Kitchen Table Economics

Private Sector vs Public Sector

We hear politicians and the media talk about the importance of the private sector and the public sector of our economy. But how are these two areas different? And which one is more effective at growing our economy?

The private sector is made up of private businesses, meaning they are owned by the people. The private sector includes malls, grocery stores, and your local diner. In order to make a profit in the private sector, businesses must earn our money by offering us products or services that we like.

Since other businesses compete for those same dollars, this process drives down prices because no one wants to pay twice as much for shoes at one store if you can get the same pair another place for cheaper.

On the other hand, the public sector doesn’t have to compete for our dollars because it’s not driven by profit. Instead, the public sector is given tax dollars which it uses to fund its services. This spending is mandatory, meaning we have to pay for these programs no matter how much, or little, we use them. The government decides how many of our tax dollars should be spent in the public sector.

The US Post Office is an example of a public sector business. As you can tell, in a world increasingly reliant on emails, the post office is behind of the times because it offers snail mail delivery 6 days a week—even though a lot of the mail you receive is probably junk. The Post Office is also has over $100 billion in debt and unfunded liabilities, meaning this business is way in the red.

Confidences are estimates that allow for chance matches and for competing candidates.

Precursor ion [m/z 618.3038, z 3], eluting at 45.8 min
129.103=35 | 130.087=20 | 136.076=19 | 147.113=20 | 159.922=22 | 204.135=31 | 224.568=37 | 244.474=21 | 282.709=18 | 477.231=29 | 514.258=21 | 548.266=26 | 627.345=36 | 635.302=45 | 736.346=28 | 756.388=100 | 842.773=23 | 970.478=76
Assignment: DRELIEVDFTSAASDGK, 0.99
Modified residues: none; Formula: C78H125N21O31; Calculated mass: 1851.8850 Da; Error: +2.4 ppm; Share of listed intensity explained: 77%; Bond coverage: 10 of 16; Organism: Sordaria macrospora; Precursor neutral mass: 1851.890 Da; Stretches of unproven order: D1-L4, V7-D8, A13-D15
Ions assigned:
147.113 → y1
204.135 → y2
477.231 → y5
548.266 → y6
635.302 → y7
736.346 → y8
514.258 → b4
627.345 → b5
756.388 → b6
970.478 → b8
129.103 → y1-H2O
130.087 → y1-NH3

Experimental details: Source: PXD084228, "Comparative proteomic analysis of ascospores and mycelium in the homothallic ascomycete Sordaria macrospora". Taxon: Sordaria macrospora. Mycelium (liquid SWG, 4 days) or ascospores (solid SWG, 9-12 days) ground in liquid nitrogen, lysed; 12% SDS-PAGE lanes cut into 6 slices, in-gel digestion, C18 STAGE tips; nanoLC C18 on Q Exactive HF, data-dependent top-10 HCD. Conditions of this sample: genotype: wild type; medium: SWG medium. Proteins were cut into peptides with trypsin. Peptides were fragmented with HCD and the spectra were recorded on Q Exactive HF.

In contrast, FedEx, a private sector company, has made a profit of over $8 billion in the last 5 years. FedEx is also considered to be a more reliable carrier than USPS, and its business looks for ways to stay ahead of the curve, like researching drone delivery services. FedEx knows it has to keep innovating in order to compete with other businesses.

The private sector has also streamlined waste collection services. More than half of US cities now contract out all or part of their trash services to private sector businesses. One study showed that competitive delivery of these services typically saves around 20-40% of its total cost.

The private sector saves money in education too. Florida’s school voucher program gives students the choice between attending a public school or a private school for around $4,000 a pupil. Meanwhile, the Florida public schools spend around $7,000 per student. Even more alarming, a study found no difference in achievement between students attending voucher schools or public schools.

When comparing the private sector with the public sector, it is clear that the market-driven private sector is more efficient. Private sector competition is what powers our economy, and gives us the innovative products and services that we enjoy.